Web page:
News About Addiction, Recovery and Advocacy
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The addiction recovery experience has been sliced and diced in all manner of categories: secular, spiritual, and religious; natural recovery, peer-assisted, and treatment-assisted; and abstinence-based, moderation-based, and medication-assisted, to name just a few. Recovery achieved through any of these frameworks is often referred to as a pathway of recovery. The growing consensus that there are multiple pathways of long-term addiction recovery marks an important public and professional milestone within the alcohol and drug problems arena.
The first annual Ramstad/Kennedy Award was presented in 2008 during a National Recovery Month reception at the Substance Abuse and Mental Health Services Administration (SAMHSA) State Systems Development Program (SSDP) conference. During this past year, the 200+ Planning Partners have been working to re-focus our national efforts on expanding Prevention, Treatment and Recovery support for the millions of Americans still suffering from addiction and their countless hurting family members who are also struggling to recover from addiction's impact on them.
Historically, family members were more likely to be viewed by addiction professionals as causative agents of addiction or hostile interlopers in the treatment process than people in need of recovery support services in their own right. Overcoming such attitudes has taken on added urgency due to the rising prevalence, morbidity, and mortality of opioid addiction in the United States and its rippling effects upon families and communities.
Summary: Individuals with a history of alcohol use disorder might be eligible to participate in a brief online survey about personality, mental health, and substance use. Those who complete the survey and provide a DNA sample (in the form of saliva) will be compensated for their time and effort.
With the federal passage of the FIRST STEP Act, we finally see action on criminal justice reform! The FIRST STEP Act recently passed and was signed by the President. This was historical. For years, Congress had attempted to pass criminal justice reform legislation, such as the Sentencing Reform and Corrections Act (SRCA) introduced in 2015 by Senators Chuck Grassley (R-Iowa) and Dick Durbin (D-Ill.).
Original Blog Date: May 30, 2014
Through my early tenure in the addictions field, the question of readiness for treatment and recovery was thought to be a pain quotient. We then believed that people didn’t enter recovery until they had “hit bottom.” If a person did not show evidence of such pain-induced readiness, they were often refused admission to treatment. Then we recognized that the reason it took people so long to “hit bottom” was that they were protected from the painful consequences of their alcohol and other drug use by people we called “enablers.” We then set about teaching enablers to stop rescuing and protecting their beloved but addicted family members.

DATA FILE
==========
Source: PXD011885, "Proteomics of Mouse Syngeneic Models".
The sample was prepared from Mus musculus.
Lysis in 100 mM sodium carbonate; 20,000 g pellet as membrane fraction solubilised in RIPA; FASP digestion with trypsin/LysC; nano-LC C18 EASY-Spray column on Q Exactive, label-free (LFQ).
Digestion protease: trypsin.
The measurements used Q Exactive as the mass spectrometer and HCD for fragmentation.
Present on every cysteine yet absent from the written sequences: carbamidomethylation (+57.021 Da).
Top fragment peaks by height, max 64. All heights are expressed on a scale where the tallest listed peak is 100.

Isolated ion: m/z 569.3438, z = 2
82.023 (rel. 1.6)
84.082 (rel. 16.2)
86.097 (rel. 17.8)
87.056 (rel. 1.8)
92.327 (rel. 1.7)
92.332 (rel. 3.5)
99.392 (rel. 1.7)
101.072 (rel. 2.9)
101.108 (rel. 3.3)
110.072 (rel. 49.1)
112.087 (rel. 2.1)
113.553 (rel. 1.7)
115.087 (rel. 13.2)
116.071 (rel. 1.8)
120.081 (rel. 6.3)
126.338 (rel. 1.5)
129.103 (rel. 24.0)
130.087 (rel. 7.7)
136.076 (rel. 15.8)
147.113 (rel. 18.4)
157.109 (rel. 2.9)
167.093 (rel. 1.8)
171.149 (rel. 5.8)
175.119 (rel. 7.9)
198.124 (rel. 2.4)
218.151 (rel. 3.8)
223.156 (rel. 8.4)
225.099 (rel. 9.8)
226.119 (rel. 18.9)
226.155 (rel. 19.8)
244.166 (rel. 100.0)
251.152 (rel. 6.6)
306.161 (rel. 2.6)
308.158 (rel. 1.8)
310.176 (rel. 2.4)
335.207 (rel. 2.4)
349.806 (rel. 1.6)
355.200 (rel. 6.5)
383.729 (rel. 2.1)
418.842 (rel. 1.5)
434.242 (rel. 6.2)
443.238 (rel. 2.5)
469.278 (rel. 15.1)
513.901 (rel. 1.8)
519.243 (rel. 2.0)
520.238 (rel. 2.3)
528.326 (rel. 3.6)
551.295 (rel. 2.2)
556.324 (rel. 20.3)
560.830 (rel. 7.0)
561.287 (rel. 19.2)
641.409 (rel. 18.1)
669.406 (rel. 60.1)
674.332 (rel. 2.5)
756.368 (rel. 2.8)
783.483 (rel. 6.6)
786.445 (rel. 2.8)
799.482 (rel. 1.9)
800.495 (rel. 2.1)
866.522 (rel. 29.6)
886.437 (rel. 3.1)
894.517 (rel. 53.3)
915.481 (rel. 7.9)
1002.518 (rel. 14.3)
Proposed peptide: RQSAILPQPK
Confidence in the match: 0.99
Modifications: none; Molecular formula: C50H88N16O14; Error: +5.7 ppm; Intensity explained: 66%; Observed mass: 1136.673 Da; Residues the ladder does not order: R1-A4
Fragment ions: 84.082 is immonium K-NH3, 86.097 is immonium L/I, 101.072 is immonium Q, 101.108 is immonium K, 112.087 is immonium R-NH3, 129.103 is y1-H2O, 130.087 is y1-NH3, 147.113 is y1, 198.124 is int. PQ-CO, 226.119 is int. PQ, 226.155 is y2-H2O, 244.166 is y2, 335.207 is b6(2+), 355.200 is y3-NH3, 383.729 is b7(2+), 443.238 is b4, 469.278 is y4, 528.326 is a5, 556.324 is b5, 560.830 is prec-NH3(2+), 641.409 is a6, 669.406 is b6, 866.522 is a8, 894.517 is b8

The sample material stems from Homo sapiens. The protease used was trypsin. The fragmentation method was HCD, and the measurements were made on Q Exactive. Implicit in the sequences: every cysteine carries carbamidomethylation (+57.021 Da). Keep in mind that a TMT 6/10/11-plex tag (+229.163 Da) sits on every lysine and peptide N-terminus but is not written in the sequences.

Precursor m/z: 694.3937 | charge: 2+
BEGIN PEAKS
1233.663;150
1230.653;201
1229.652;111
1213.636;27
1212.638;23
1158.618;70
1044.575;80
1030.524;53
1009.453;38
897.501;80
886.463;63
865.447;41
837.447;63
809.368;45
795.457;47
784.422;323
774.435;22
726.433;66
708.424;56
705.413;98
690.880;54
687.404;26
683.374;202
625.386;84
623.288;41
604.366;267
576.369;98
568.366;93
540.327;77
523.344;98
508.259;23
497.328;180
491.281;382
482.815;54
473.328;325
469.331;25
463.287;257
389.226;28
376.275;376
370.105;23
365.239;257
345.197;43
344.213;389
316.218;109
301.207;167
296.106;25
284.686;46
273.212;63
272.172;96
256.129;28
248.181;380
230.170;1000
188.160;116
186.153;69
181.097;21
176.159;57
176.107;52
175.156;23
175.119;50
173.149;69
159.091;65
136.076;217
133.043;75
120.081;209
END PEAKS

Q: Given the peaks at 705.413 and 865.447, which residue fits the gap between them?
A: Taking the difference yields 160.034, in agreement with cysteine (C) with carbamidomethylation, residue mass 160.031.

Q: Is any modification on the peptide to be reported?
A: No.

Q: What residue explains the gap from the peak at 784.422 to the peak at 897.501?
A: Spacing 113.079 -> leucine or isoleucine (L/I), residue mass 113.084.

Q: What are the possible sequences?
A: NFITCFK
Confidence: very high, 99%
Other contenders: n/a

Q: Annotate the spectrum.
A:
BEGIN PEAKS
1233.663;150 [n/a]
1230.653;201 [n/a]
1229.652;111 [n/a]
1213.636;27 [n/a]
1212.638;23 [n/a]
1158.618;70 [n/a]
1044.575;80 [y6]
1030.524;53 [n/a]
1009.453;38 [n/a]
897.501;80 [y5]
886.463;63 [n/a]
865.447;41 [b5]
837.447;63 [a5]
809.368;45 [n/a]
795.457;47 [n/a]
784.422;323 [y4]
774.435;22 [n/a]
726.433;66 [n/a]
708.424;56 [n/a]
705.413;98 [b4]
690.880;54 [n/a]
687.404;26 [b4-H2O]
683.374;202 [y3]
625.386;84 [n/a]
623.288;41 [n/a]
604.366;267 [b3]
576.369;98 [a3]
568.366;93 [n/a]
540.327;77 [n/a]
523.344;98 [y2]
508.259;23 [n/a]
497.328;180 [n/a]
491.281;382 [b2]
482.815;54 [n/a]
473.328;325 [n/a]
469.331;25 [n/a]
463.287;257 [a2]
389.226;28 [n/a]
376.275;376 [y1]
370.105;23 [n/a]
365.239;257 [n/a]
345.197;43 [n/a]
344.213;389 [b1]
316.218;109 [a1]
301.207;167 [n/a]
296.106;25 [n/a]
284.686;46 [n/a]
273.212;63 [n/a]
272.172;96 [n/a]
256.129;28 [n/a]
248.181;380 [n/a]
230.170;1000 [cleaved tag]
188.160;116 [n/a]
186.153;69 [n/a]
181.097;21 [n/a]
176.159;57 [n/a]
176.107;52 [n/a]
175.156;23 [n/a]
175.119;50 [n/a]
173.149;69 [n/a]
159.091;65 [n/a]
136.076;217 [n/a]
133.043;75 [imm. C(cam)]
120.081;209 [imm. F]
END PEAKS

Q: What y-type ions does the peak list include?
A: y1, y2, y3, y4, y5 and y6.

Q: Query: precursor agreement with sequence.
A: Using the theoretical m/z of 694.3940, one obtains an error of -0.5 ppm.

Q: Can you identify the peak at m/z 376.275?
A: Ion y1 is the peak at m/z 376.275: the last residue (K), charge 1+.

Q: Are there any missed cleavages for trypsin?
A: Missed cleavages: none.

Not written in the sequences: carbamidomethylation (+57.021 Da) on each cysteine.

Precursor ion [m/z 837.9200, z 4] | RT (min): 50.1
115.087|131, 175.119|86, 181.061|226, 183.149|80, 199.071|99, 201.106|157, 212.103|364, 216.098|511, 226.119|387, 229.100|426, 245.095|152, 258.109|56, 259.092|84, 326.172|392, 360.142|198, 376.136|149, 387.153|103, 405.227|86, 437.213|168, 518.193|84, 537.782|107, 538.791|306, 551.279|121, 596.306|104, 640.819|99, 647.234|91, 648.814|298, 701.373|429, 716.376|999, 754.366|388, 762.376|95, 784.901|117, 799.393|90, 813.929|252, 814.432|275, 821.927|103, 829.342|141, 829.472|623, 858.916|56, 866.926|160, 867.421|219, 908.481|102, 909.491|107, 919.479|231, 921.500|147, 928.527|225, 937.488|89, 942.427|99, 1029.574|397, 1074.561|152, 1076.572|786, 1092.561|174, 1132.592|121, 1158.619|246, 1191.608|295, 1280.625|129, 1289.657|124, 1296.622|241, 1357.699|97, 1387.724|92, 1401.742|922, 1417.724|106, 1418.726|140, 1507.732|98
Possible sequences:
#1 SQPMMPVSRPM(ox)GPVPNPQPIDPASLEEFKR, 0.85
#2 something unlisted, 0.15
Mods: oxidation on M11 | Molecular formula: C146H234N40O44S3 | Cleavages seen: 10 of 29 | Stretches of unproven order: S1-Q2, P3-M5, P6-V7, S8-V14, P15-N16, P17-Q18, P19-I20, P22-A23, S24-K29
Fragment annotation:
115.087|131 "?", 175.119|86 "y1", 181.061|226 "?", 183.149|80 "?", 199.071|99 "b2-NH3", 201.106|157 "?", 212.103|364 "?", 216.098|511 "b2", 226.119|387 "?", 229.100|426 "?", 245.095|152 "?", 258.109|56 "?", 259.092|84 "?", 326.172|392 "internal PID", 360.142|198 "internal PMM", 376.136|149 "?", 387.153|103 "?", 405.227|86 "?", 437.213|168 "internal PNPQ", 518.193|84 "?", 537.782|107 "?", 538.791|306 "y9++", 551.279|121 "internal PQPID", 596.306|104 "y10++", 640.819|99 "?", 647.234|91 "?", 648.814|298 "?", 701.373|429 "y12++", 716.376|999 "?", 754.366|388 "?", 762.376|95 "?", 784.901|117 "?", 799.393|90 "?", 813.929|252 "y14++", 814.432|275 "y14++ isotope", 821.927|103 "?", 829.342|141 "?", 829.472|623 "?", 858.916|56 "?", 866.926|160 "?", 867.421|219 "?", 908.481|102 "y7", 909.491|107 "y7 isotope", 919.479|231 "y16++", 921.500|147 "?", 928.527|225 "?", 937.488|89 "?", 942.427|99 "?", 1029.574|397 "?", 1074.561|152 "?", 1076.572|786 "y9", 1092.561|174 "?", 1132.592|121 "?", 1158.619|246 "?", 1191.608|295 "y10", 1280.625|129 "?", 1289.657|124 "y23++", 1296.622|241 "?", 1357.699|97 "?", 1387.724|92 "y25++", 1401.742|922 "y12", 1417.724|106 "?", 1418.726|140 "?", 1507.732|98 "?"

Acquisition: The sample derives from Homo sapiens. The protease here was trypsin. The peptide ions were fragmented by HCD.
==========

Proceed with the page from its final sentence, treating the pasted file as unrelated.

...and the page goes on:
Original Blog Date: September 12, 2014
I have spent more than four decades providing, studying, promoting, and defending addiction treatment, but remain acutely aware of its limitations. As currently conceived and delivered, most addiction treatment programs facilitate detoxification, recovery initiation, and early recovery stabilization more effectively and more safely than ever achieved in history, but most fall woefully short in supporting the transition to recovery maintenance and the later stages of recovery, particularly for those who need it the most–those with the most severe and complex problems and the least recovery support within their natural environment.
Emilee, now 31 years old, began raiding her parents liquor cabinet at the age of 14. By the time she hit high school, Emilee was smoking marijuana and telling herself that she would never be one of “those people”. It wasn’t long before Emilee was introduced to ecstasy, cocaine, pills, crack, and eventually heroin. Soon she realized she was in the grips of addiction. Losing her brother in 2008 pushed Emilee to new heights and the disease of addiction quickly progressed. She found herself using everyday just to ward off the sickness and to “stay well”.
Recent blogs on this site have featured Bill White’s Blasts from the Past. Also profiles from our Recovering Moms who are in the know and in the now. I contribute from my lived experience of the past and relate it to the now. I noted that an event would be held in the future—January 24— in Los Angeles, featuring a Recovery Ambassador training followed by a dinner and gala fundraiser. Faces & Voices of Recovery is working on a web site page for and about recovery ambassadors after the L.A. training. We can spotlight all who have taken the training who are now leading recovery advocacy efforts as recovery ambassadors or as recovery carriers. Recovery carriers? Read on for more…
Original Blog Date: September 4, 2015
There is much that the recovery advocacy movement can learn from the LGBT rights movement of recent decades. The latter movement is one of the most successful social movements in history as judged by the speed at which it has elicited broad changes in cultural attitudes and policies of import to the LGBT community.